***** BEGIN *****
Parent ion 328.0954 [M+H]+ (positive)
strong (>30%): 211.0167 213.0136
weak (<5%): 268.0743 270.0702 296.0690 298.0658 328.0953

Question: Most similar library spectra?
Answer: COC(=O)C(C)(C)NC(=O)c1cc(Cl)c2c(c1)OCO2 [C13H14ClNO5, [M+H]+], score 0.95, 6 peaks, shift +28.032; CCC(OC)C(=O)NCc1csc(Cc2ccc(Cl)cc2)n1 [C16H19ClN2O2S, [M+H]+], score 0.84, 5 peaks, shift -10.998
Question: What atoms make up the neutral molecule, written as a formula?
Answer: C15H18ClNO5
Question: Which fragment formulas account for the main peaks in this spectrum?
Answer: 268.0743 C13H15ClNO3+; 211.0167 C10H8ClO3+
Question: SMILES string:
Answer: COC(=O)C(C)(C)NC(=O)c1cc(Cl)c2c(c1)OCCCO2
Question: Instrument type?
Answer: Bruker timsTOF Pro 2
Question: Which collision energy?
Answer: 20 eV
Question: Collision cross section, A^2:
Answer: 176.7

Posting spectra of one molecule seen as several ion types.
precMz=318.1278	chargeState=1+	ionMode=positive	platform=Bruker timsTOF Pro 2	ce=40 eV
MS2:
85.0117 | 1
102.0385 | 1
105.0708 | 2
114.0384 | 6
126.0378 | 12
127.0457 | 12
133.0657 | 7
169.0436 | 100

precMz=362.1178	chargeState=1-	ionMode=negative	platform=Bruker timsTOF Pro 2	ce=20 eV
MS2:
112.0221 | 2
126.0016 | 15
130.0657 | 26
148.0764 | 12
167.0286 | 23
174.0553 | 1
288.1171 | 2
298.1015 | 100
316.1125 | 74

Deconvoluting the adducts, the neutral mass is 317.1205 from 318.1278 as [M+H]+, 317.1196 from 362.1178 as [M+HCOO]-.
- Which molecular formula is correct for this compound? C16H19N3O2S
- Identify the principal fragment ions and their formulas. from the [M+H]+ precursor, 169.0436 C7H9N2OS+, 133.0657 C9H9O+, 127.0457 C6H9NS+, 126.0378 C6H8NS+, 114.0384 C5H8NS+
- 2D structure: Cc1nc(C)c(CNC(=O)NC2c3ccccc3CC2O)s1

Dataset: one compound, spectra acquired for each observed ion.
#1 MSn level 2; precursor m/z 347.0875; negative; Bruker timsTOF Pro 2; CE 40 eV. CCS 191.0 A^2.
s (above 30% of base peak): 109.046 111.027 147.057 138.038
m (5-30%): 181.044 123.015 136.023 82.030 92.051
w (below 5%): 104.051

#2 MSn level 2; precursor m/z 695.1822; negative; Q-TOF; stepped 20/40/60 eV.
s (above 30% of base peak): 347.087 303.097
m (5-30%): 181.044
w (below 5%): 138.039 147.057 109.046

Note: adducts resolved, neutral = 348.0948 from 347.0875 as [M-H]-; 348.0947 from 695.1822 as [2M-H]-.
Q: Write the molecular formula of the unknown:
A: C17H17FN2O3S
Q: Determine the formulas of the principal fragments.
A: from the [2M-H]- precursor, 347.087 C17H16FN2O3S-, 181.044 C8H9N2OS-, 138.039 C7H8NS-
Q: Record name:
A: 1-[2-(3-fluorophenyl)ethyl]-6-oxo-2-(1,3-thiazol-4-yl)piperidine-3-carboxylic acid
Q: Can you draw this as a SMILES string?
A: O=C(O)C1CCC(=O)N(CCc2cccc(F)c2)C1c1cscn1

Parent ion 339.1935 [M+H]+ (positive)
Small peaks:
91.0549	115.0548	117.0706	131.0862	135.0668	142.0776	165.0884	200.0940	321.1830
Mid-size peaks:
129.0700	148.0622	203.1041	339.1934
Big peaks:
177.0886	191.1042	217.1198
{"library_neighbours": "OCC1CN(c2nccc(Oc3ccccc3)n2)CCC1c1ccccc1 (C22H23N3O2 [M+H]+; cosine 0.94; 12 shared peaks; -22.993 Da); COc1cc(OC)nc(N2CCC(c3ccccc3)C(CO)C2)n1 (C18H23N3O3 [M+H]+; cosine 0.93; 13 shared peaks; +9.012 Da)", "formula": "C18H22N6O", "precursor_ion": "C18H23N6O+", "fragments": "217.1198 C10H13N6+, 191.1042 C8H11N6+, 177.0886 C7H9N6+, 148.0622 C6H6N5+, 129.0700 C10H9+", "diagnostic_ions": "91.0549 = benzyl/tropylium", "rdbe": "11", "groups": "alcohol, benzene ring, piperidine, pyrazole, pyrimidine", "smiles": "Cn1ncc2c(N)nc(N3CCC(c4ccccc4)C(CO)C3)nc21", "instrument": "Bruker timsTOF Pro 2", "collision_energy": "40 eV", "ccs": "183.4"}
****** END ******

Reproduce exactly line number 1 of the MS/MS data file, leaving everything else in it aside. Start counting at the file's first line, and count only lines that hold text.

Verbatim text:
Parent ion 328.0954 [M+H]+ (positive)